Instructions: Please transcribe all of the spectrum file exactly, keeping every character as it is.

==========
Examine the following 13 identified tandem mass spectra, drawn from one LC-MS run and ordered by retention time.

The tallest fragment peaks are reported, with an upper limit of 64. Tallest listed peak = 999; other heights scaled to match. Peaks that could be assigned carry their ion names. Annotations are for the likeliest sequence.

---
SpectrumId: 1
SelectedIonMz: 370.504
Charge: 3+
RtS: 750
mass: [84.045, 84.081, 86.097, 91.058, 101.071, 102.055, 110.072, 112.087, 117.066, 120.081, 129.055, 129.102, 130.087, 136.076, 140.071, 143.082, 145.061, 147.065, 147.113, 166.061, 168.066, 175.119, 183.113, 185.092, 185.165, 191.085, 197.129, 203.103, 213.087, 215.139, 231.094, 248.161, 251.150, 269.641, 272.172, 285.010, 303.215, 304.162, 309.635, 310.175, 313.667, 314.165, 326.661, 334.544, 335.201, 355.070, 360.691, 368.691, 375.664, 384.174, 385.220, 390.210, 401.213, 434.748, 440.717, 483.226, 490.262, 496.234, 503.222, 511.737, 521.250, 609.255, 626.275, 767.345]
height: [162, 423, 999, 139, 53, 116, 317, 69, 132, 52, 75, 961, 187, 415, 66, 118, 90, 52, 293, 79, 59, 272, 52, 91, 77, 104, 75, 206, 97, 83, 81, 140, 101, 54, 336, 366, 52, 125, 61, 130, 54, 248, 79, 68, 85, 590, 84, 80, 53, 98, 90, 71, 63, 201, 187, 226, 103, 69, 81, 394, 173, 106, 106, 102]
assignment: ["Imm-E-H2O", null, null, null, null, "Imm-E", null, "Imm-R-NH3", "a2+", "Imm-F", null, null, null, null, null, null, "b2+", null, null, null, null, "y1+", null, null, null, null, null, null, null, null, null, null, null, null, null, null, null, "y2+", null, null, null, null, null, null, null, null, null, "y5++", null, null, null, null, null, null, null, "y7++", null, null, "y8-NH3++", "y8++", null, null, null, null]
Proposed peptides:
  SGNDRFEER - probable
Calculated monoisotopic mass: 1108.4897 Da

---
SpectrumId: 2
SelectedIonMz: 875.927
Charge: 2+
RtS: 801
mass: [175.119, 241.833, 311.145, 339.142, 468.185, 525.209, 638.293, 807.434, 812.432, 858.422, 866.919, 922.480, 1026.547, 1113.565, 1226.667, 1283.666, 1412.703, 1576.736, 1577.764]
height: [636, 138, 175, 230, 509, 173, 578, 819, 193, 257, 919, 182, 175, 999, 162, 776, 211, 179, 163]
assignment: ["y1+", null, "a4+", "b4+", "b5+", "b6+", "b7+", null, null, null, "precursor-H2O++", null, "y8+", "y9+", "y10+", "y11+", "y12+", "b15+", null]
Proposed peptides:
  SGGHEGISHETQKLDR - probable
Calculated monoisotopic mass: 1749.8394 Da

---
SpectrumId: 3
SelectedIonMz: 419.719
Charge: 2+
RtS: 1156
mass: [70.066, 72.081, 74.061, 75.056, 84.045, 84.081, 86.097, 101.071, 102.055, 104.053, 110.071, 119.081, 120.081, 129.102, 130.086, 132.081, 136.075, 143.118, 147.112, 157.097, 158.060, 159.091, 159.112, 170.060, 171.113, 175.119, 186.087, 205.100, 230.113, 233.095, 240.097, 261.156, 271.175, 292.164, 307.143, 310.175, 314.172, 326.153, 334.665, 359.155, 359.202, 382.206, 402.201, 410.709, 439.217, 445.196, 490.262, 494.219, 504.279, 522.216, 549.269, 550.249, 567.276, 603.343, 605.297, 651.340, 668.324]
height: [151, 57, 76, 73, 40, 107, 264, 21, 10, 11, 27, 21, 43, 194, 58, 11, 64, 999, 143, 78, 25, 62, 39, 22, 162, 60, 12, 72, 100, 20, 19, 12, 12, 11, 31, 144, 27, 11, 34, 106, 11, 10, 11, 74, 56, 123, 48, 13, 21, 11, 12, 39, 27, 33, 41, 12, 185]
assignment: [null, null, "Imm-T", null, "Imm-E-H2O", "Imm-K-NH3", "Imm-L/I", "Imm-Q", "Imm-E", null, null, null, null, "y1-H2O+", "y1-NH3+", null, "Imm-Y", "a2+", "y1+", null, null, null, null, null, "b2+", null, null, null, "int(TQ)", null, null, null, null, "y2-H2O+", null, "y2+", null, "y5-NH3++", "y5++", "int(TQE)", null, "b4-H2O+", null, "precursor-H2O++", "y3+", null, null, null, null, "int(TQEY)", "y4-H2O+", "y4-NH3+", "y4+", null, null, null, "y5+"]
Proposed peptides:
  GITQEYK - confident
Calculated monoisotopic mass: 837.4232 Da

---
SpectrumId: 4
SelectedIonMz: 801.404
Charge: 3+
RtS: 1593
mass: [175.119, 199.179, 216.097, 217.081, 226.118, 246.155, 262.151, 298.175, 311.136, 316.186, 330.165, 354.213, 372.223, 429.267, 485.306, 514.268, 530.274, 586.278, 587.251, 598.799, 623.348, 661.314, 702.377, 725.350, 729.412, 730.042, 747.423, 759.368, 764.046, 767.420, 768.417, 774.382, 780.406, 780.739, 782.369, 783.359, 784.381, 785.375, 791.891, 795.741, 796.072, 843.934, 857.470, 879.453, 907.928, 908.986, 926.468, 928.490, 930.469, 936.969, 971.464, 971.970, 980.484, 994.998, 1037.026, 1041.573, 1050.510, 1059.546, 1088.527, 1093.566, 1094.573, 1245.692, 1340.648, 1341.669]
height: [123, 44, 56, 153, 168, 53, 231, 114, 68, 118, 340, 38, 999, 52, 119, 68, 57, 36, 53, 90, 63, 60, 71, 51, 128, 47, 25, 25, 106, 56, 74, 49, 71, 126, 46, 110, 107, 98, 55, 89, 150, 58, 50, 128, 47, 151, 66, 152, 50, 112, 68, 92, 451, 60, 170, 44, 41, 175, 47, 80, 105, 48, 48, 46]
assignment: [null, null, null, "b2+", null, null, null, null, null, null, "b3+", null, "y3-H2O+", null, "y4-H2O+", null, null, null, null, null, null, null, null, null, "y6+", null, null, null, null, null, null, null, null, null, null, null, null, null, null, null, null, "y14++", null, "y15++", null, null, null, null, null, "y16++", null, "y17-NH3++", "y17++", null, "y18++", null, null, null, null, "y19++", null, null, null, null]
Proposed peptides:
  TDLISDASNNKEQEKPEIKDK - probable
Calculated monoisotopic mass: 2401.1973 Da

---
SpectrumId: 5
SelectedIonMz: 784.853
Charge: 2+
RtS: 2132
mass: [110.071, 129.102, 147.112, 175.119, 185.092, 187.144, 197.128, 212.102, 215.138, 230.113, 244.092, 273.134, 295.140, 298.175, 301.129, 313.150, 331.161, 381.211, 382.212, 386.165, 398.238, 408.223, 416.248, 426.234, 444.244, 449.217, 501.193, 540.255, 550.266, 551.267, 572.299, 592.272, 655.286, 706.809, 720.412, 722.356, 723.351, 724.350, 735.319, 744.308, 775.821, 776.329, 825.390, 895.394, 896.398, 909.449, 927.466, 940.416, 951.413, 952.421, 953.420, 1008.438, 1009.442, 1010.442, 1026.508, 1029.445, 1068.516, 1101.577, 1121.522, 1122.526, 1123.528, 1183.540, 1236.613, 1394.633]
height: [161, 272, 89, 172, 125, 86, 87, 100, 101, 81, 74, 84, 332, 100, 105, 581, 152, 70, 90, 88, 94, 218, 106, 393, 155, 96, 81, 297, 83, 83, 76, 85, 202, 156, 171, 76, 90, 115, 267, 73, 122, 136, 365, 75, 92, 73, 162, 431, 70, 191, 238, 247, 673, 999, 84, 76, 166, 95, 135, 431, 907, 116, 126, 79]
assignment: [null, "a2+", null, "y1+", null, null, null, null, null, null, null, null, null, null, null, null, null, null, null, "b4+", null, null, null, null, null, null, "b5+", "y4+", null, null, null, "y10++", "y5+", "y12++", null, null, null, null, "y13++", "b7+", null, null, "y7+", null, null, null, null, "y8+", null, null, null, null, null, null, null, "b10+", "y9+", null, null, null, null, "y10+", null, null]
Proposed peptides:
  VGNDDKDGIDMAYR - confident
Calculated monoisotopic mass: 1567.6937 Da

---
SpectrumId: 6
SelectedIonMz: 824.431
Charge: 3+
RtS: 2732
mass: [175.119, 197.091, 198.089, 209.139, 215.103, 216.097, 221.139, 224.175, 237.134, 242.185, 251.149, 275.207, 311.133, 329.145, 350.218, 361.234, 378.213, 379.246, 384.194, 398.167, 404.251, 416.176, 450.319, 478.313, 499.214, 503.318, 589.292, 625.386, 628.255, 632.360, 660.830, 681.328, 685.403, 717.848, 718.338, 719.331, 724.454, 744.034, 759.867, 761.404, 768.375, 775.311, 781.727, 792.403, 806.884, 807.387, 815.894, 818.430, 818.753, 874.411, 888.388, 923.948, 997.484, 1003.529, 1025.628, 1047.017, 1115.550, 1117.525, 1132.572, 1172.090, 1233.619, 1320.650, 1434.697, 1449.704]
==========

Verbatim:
Examine the following 13 identified tandem mass spectra, drawn from one LC-MS run and ordered by retention time.

The tallest fragment peaks are reported, with an upper limit of 64. Tallest listed peak = 999; other heights scaled to match. Peaks that could be assigned carry their ion names. Annotations are for the likeliest sequence.

---
SpectrumId: 1
SelectedIonMz: 370.504
Charge: 3+
RtS: 750
mass: [84.045, 84.081, 86.097, 91.058, 101.071, 102.055, 110.072, 112.087, 117.066, 120.081, 129.055, 129.102, 130.087, 136.076, 140.071, 143.082, 145.061, 147.065, 147.113, 166.061, 168.066, 175.119, 183.113, 185.092, 185.165, 191.085, 197.129, 203.103, 213.087, 215.139, 231.094, 248.161, 251.150, 269.641, 272.172, 285.010, 303.215, 304.162, 309.635, 310.175, 313.667, 314.165, 326.661, 334.544, 335.201, 355.070, 360.691, 368.691, 375.664, 384.174, 385.220, 390.210, 401.213, 434.748, 440.717, 483.226, 490.262, 496.234, 503.222, 511.737, 521.250, 609.255, 626.275, 767.345]
height: [162, 423, 999, 139, 53, 116, 317, 69, 132, 52, 75, 961, 187, 415, 66, 118, 90, 52, 293, 79, 59, 272, 52, 91, 77, 104, 75, 206, 97, 83, 81, 140, 101, 54, 336, 366, 52, 125, 61, 130, 54, 248, 79, 68, 85, 590, 84, 80, 53, 98, 90, 71, 63, 201, 187, 226, 103, 69, 81, 394, 173, 106, 106, 102]
assignment: ["Imm-E-H2O", null, null, null, null, "Imm-E", null, "Imm-R-NH3", "a2+", "Imm-F", null, null, null, null, null, null, "b2+", null, null, null, null, "y1+", null, null, null, null, null, null, null, null, null, null, null, null, null, null, null, "y2+", null, null, null, null, null, null, null, null, null, "y5++", null, null, null, null, null, null, null, "y7++", null, null, "y8-NH3++", "y8++", null, null, null, null]
Proposed peptides:
  SGNDRFEER - probable
Calculated monoisotopic mass: 1108.4897 Da

---
SpectrumId: 2
SelectedIonMz: 875.927
Charge: 2+
RtS: 801
mass: [175.119, 241.833, 311.145, 339.142, 468.185, 525.209, 638.293, 807.434, 812.432, 858.422, 866.919, 922.480, 1026.547, 1113.565, 1226.667, 1283.666, 1412.703, 1576.736, 1577.764]
height: [636, 138, 175, 230, 509, 173, 578, 819, 193, 257, 919, 182, 175, 999, 162, 776, 211, 179, 163]
assignment: ["y1+", null, "a4+", "b4+", "b5+", "b6+", "b7+", null, null, null, "precursor-H2O++", null, "y8+", "y9+", "y10+", "y11+", "y12+", "b15+", null]
Proposed peptides:
  SGGHEGISHETQKLDR - probable
Calculated monoisotopic mass: 1749.8394 Da

---
SpectrumId: 3
SelectedIonMz: 419.719
Charge: 2+
RtS: 1156
mass: [70.066, 72.081, 74.061, 75.056, 84.045, 84.081, 86.097, 101.071, 102.055, 104.053, 110.071, 119.081, 120.081, 129.102, 130.086, 132.081, 136.075, 143.118, 147.112, 157.097, 158.060, 159.091, 159.112, 170.060, 171.113, 175.119, 186.087, 205.100, 230.113, 233.095, 240.097, 261.156, 271.175, 292.164, 307.143, 310.175, 314.172, 326.153, 334.665, 359.155, 359.202, 382.206, 402.201, 410.709, 439.217, 445.196, 490.262, 494.219, 504.279, 522.216, 549.269, 550.249, 567.276, 603.343, 605.297, 651.340, 668.324]
height: [151, 57, 76, 73, 40, 107, 264, 21, 10, 11, 27, 21, 43, 194, 58, 11, 64, 999, 143, 78, 25, 62, 39, 22, 162, 60, 12, 72, 100, 20, 19, 12, 12, 11, 31, 144, 27, 11, 34, 106, 11, 10, 11, 74, 56, 123, 48, 13, 21, 11, 12, 39, 27, 33, 41, 12, 185]
assignment: [null, null, "Imm-T", null, "Imm-E-H2O", "Imm-K-NH3", "Imm-L/I", "Imm-Q", "Imm-E", null, null, null, null, "y1-H2O+", "y1-NH3+", null, "Imm-Y", "a2+", "y1+", null, null, null, null, null, "b2+", null, null, null, "int(TQ)", null, null, null, null, "y2-H2O+", null, "y2+", null, "y5-NH3++", "y5++", "int(TQE)", null, "b4-H2O+", null, "precursor-H2O++", "y3+", null, null, null, null, "int(TQEY)", "y4-H2O+", "y4-NH3+", "y4+", null, null, null, "y5+"]
Proposed peptides:
  GITQEYK - confident
Calculated monoisotopic mass: 837.4232 Da

---
SpectrumId: 4
SelectedIonMz: 801.404
Charge: 3+
RtS: 1593
mass: [175.119, 199.179, 216.097, 217.081, 226.118, 246.155, 262.151, 298.175, 311.136, 316.186, 330.165, 354.213, 372.223, 429.267, 485.306, 514.268, 530.274, 586.278, 587.251, 598.799, 623.348, 661.314, 702.377, 725.350, 729.412, 730.042, 747.423, 759.368, 764.046, 767.420, 768.417, 774.382, 780.406, 780.739, 782.369, 783.359, 784.381, 785.375, 791.891, 795.741, 796.072, 843.934, 857.470, 879.453, 907.928, 908.986, 926.468, 928.490, 930.469, 936.969, 971.464, 971.970, 980.484, 994.998, 1037.026, 1041.573, 1050.510, 1059.546, 1088.527, 1093.566, 1094.573, 1245.692, 1340.648, 1341.669]
height: [123, 44, 56, 153, 168, 53, 231, 114, 68, 118, 340, 38, 999, 52, 119, 68, 57, 36, 53, 90, 63, 60, 71, 51, 128, 47, 25, 25, 106, 56, 74, 49, 71, 126, 46, 110, 107, 98, 55, 89, 150, 58, 50, 128, 47, 151, 66, 152, 50, 112, 68, 92, 451, 60, 170, 44, 41, 175, 47, 80, 105, 48, 48, 46]
assignment: [null, null, null, "b2+", null, null, null, null, null, null, "b3+", null, "y3-H2O+", null, "y4-H2O+", null, null, null, null, null, null, null, null, null, "y6+", null, null, null, null, null, null, null, null, null, null, null, null, null, null, null, null, "y14++", null, "y15++", null, null, null, null, null, "y16++", null, "y17-NH3++", "y17++", null, "y18++", null, null, null, null, "y19++", null, null, null, null]
Proposed peptides:
  TDLISDASNNKEQEKPEIKDK - probable
Calculated monoisotopic mass: 2401.1973 Da

---
SpectrumId: 5
SelectedIonMz: 784.853
Charge: 2+
RtS: 2132
mass: [110.071, 129.102, 147.112, 175.119, 185.092, 187.144, 197.128, 212.102, 215.138, 230.113, 244.092, 273.134, 295.140, 298.175, 301.129, 313.150, 331.161, 381.211, 382.212, 386.165, 398.238, 408.223, 416.248, 426.234, 444.244, 449.217, 501.193, 540.255, 550.266, 551.267, 572.299, 592.272, 655.286, 706.809, 720.412, 722.356, 723.351, 724.350, 735.319, 744.308, 775.821, 776.329, 825.390, 895.394, 896.398, 909.449, 927.466, 940.416, 951.413, 952.421, 953.420, 1008.438, 1009.442, 1010.442, 1026.508, 1029.445, 1068.516, 1101.577, 1121.522, 1122.526, 1123.528, 1183.540, 1236.613, 1394.633]
height: [161, 272, 89, 172, 125, 86, 87, 100, 101, 81, 74, 84, 332, 100, 105, 581, 152, 70, 90, 88, 94, 218, 106, 393, 155, 96, 81, 297, 83, 83, 76, 85, 202, 156, 171, 76, 90, 115, 267, 73, 122, 136, 365, 75, 92, 73, 162, 431, 70, 191, 238, 247, 673, 999, 84, 76, 166, 95, 135, 431, 907, 116, 126, 79]
assignment: [null, "a2+", null, "y1+", null, null, null, null, null, null, null, null, null, null, null, null, null, null, null, "b4+", null, null, null, null, null, null, "b5+", "y4+", null, null, null, "y10++", "y5+", "y12++", null, null, null, null, "y13++", "b7+", null, null, "y7+", null, null, null, null, "y8+", null, null, null, null, null, null, null, "b10+", "y9+", null, null, null, null, "y10+", null, null]
Proposed peptides:
  VGNDDKDGIDMAYR - confident
Calculated monoisotopic mass: 1567.6937 Da

---
SpectrumId: 6
SelectedIonMz: 824.431
Charge: 3+
RtS: 2732
mass: [175.119, 197.091, 198.089, 209.139, 215.103, 216.097, 221.139, 224.175, 237.134, 242.185, 251.149, 275.207, 311.133, 329.145, 350.218, 361.234, 378.213, 379.246, 384.194, 398.167, 404.251, 416.176, 450.319, 478.313, 499.214, 503.318, 589.292, 625.386, 628.255, 632.360, 660.830, 681.328, 685.403, 717.848, 718.338, 719.331, 724.454, 744.034, 759.867, 761.404, 768.375, 775.311, 781.727, 792.403, 806.884, 807.387, 815.894, 818.430, 818.753, 874.411, 888.388, 923.948, 997.484, 1003.529, 1025.628, 1047.017, 1115.550, 1117.525, 1132.572, 1172.090, 1233.619, 1320.650, 1434.697, 1449.704]